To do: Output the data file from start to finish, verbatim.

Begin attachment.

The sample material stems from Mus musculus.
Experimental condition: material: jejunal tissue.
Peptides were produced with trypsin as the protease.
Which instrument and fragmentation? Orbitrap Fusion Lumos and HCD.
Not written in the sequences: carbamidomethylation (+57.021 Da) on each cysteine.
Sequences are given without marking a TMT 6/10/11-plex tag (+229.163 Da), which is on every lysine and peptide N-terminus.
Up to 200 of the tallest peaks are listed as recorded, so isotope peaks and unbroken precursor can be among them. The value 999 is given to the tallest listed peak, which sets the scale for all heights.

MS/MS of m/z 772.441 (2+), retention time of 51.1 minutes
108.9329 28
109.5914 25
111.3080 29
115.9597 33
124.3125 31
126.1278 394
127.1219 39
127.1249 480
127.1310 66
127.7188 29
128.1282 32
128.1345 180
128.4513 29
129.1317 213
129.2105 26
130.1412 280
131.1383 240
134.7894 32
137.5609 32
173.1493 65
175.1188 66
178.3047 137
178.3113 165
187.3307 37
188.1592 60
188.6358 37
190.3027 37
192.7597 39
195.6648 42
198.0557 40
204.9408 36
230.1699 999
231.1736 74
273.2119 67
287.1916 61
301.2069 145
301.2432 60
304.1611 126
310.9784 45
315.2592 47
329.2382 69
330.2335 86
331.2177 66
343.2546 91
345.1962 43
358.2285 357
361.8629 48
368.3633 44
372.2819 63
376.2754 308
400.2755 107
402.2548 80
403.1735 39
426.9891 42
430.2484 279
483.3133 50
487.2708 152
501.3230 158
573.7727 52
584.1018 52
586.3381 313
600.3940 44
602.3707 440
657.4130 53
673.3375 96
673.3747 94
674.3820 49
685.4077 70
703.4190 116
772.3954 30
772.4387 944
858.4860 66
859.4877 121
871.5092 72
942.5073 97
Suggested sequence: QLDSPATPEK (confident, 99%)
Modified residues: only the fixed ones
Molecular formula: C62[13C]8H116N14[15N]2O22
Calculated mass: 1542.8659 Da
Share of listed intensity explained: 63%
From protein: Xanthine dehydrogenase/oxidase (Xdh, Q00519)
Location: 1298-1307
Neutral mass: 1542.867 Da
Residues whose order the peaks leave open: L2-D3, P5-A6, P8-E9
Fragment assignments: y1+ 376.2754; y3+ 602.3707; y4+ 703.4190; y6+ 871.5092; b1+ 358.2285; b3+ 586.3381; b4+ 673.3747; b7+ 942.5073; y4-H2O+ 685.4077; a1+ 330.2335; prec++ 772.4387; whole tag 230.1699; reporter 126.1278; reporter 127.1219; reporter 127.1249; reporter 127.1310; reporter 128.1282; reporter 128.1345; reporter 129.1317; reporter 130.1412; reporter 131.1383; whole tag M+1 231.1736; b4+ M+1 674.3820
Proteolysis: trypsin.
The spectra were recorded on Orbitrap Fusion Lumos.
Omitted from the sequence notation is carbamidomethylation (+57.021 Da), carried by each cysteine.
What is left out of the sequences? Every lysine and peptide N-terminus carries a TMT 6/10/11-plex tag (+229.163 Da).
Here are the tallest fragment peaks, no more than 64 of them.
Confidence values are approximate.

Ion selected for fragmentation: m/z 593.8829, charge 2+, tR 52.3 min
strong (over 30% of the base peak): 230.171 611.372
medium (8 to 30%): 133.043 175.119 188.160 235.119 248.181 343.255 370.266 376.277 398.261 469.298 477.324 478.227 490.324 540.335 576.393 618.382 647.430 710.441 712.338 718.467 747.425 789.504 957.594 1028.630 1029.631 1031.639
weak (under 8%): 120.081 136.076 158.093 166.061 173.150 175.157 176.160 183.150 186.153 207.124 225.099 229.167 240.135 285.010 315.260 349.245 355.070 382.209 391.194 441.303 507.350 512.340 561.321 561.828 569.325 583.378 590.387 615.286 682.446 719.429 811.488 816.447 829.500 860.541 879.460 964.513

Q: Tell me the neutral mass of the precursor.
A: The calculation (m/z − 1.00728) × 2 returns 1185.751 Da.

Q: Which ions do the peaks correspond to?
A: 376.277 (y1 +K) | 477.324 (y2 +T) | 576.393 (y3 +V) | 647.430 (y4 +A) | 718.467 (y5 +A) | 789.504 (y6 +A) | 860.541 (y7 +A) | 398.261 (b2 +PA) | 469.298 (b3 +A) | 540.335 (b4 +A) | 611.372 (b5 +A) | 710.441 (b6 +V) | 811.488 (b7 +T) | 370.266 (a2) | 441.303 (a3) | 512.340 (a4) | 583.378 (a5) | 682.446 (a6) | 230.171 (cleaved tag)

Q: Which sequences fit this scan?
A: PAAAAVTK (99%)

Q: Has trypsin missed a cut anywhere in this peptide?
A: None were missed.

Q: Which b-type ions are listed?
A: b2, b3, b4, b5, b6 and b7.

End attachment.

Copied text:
The sample material stems from Mus musculus.
Experimental condition: material: jejunal tissue.
Peptides were produced with trypsin as the protease.
Which instrument and fragmentation? Orbitrap Fusion Lumos and HCD.
Not written in the sequences: carbamidomethylation (+57.021 Da) on each cysteine.
Sequences are given without marking a TMT 6/10/11-plex tag (+229.163 Da), which is on every lysine and peptide N-terminus.
Up to 200 of the tallest peaks are listed as recorded, so isotope peaks and unbroken precursor can be among them. The value 999 is given to the tallest listed peak, which sets the scale for all heights.

MS/MS of m/z 772.441 (2+), retention time of 51.1 minutes
108.9329 28
109.5914 25
111.3080 29
115.9597 33
124.3125 31
126.1278 394
127.1219 39
127.1249 480
127.1310 66
127.7188 29
128.1282 32
128.1345 180
128.4513 29
129.1317 213
129.2105 26
130.1412 280
131.1383 240
134.7894 32
137.5609 32
173.1493 65
175.1188 66
178.3047 137
178.3113 165
187.3307 37
188.1592 60
188.6358 37
190.3027 37
192.7597 39
195.6648 42
198.0557 40
204.9408 36
230.1699 999
231.1736 74
273.2119 67
287.1916 61
301.2069 145
301.2432 60
304.1611 126
310.9784 45
315.2592 47
329.2382 69
330.2335 86
331.2177 66
343.2546 91
345.1962 43
358.2285 357
361.8629 48
368.3633 44
372.2819 63
376.2754 308
400.2755 107
402.2548 80
403.1735 39
426.9891 42
430.2484 279
483.3133 50
487.2708 152
501.3230 158
573.7727 52
584.1018 52
586.3381 313
600.3940 44
602.3707 440
657.4130 53
673.3375 96
673.3747 94
674.3820 49
685.4077 70
703.4190 116
772.3954 30
772.4387 944
858.4860 66
859.4877 121
871.5092 72
942.5073 97
Suggested sequence: QLDSPATPEK (confident, 99%)
Modified residues: only the fixed ones
Molecular formula: C62[13C]8H116N14[15N]2O22
Calculated mass: 1542.8659 Da
Share of listed intensity explained: 63%
From protein: Xanthine dehydrogenase/oxidase (Xdh, Q00519)
Location: 1298-1307
Neutral mass: 1542.867 Da
Residues whose order the peaks leave open: L2-D3, P5-A6, P8-E9
Fragment assignments: y1+ 376.2754; y3+ 602.3707; y4+ 703.4190; y6+ 871.5092; b1+ 358.2285; b3+ 586.3381; b4+ 673.3747; b7+ 942.5073; y4-H2O+ 685.4077; a1+ 330.2335; prec++ 772.4387; whole tag 230.1699; reporter 126.1278; reporter 127.1219; reporter 127.1249; reporter 127.1310; reporter 128.1282; reporter 128.1345; reporter 129.1317; reporter 130.1412; reporter 131.1383; whole tag M+1 231.1736; b4+ M+1 674.3820
Proteolysis: trypsin.
The spectra were recorded on Orbitrap Fusion Lumos.
Omitted from the sequence notation is carbamidomethylation (+57.021 Da), carried by each cysteine.
What is left out of the sequences? Every lysine and peptide N-terminus carries a TMT 6/10/11-plex tag (+229.163 Da).
Here are the tallest fragment peaks, no more than 64 of them.
Confidence values are approximate.

Ion selected for fragmentation: m/z 593.8829, charge 2+, tR 52.3 min
strong (over 30% of the base peak): 230.171 611.372
medium (8 to 30%): 133.043 175.119 188.160 235.119 248.181 343.255 370.266 376.277 398.261 469.298 477.324 478.227 490.324 540.335 576.393 618.382 647.430 710.441 712.338 718.467 747.425 789.504 957.594 1028.630 1029.631 1031.639
weak (under 8%): 120.081 136.076 158.093 166.061 173.150 175.157 176.160 183.150 186.153 207.124 225.099 229.167 240.135 285.010 315.260 349.245 355.070 382.209 391.194 441.303 507.350 512.340 561.321 561.828 569.325 583.378 590.387 615.286 682.446 719.429 811.488 816.447 829.500 860.541 879.460 964.513

Q: Tell me the neutral mass of the precursor.
A: The calculation (m/z − 1.00728) × 2 returns 1185.751 Da.

Q: Which ions do the peaks correspond to?
A: 376.277 (y1 +K) | 477.324 (y2 +T) | 576.393 (y3 +V) | 647.430 (y4 +A) | 718.467 (y5 +A) | 789.504 (y6 +A) | 860.541 (y7 +A) | 398.261 (b2 +PA) | 469.298 (b3 +A) | 540.335 (b4 +A) | 611.372 (b5 +A) | 710.441 (b6 +V) | 811.488 (b7 +T) | 370.266 (a2) | 441.303 (a3) | 512.340 (a4) | 583.378 (a5) | 682.446 (a6) | 230.171 (cleaved tag)

Q: Which sequences fit this scan?
A: PAAAAVTK (99%)

Q: Has trypsin missed a cut anywhere in this peptide?
A: None were missed.

Q: Which b-type ions are listed?
A: b2, b3, b4, b5, b6 and b7.